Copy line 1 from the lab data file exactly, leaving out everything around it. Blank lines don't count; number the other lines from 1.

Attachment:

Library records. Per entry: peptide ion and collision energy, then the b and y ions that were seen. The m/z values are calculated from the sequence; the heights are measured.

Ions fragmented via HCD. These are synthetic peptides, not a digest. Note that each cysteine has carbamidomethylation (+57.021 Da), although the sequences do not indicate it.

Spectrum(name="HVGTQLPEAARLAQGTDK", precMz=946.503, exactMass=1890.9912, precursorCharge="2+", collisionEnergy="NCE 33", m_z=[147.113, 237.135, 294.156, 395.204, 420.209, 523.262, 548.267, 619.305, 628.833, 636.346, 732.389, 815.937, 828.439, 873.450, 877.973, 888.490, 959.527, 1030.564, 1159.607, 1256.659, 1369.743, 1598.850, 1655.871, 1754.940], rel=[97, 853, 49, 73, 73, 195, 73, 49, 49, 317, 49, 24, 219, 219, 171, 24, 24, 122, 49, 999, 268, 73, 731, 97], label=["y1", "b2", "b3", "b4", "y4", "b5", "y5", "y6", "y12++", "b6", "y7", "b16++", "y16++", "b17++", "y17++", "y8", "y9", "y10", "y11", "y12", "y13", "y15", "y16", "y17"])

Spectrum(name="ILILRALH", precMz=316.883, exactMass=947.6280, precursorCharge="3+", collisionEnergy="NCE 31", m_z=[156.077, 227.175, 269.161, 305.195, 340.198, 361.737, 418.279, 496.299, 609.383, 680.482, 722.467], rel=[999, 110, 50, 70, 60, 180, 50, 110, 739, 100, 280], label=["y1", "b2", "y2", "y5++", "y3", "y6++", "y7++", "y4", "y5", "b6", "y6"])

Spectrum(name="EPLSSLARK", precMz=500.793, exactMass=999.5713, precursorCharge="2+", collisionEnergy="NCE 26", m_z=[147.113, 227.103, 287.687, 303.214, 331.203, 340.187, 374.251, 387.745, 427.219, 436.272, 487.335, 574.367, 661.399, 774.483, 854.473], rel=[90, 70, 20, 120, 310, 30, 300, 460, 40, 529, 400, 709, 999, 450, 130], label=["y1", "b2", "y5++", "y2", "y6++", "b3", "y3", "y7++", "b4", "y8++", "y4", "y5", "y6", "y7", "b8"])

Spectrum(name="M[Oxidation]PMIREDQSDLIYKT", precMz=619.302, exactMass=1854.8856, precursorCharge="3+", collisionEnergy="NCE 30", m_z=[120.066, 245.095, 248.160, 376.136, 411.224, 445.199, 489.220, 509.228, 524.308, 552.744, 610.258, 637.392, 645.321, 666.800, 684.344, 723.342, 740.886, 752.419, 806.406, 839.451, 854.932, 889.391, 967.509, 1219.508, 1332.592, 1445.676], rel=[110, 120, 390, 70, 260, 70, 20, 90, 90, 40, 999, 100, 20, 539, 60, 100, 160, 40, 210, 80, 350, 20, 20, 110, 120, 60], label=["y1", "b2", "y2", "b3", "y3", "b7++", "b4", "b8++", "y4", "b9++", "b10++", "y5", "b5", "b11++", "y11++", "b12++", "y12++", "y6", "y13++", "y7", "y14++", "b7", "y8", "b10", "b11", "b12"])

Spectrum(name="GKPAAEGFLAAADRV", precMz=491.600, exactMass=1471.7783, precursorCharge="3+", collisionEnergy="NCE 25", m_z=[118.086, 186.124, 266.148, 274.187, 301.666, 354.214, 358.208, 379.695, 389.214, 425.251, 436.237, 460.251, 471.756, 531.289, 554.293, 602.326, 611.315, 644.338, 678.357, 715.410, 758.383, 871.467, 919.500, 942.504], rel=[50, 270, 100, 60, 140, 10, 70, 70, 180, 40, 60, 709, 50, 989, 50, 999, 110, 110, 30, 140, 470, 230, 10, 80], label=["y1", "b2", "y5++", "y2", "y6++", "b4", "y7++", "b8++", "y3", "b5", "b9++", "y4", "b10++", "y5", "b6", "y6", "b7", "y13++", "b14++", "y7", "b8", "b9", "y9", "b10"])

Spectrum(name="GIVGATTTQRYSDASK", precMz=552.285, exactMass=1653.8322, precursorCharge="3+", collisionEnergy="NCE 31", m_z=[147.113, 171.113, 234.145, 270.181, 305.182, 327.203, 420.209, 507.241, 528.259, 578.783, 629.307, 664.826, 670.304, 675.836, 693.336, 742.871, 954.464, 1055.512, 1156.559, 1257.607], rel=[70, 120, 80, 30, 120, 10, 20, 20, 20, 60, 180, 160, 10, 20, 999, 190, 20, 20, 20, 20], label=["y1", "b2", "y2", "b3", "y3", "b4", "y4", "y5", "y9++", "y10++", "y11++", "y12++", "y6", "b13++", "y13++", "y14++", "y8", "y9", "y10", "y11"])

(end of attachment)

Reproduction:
Library records. Per entry: peptide ion and collision energy, then the b and y ions that were seen. The m/z values are calculated from the sequence; the heights are measured.